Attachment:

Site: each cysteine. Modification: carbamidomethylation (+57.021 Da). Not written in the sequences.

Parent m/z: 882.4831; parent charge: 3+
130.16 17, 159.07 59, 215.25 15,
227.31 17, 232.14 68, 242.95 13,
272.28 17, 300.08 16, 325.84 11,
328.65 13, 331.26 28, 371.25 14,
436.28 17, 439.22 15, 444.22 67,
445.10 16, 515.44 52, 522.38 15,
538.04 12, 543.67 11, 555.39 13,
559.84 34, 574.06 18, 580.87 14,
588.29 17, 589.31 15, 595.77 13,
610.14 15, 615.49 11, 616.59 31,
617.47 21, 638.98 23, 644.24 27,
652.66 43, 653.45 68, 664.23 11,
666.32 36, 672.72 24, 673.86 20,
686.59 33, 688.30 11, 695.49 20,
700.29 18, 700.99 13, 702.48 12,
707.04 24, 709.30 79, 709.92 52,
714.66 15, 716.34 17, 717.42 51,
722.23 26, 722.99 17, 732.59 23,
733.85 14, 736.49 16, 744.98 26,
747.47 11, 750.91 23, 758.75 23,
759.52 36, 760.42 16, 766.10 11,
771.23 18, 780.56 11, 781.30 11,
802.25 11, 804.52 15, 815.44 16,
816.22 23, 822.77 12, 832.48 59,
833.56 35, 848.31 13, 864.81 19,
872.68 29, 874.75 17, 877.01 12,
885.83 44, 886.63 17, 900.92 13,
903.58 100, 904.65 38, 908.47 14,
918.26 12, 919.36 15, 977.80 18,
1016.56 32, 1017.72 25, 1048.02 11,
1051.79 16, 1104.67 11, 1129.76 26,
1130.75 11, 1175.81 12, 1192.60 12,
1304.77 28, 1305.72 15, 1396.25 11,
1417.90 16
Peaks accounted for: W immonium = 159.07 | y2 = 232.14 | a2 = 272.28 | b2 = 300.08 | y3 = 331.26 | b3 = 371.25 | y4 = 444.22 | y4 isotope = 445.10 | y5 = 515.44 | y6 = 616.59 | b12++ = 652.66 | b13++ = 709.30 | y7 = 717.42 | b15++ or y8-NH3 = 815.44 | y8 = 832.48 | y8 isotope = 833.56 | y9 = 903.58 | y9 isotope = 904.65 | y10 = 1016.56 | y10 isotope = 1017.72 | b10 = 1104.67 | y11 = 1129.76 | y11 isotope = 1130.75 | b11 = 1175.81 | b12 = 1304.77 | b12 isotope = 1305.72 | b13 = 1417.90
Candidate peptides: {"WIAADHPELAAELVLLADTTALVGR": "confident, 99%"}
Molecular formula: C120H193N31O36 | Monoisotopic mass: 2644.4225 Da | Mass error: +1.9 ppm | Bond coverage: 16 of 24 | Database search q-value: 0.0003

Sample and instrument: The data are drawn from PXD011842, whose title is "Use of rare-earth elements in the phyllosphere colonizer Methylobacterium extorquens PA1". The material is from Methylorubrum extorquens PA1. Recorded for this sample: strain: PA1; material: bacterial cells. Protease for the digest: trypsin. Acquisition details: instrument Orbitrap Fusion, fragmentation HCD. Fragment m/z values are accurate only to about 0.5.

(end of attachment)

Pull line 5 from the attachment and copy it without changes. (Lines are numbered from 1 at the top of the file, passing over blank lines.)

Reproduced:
272.28 17, 300.08 16, 325.84 11,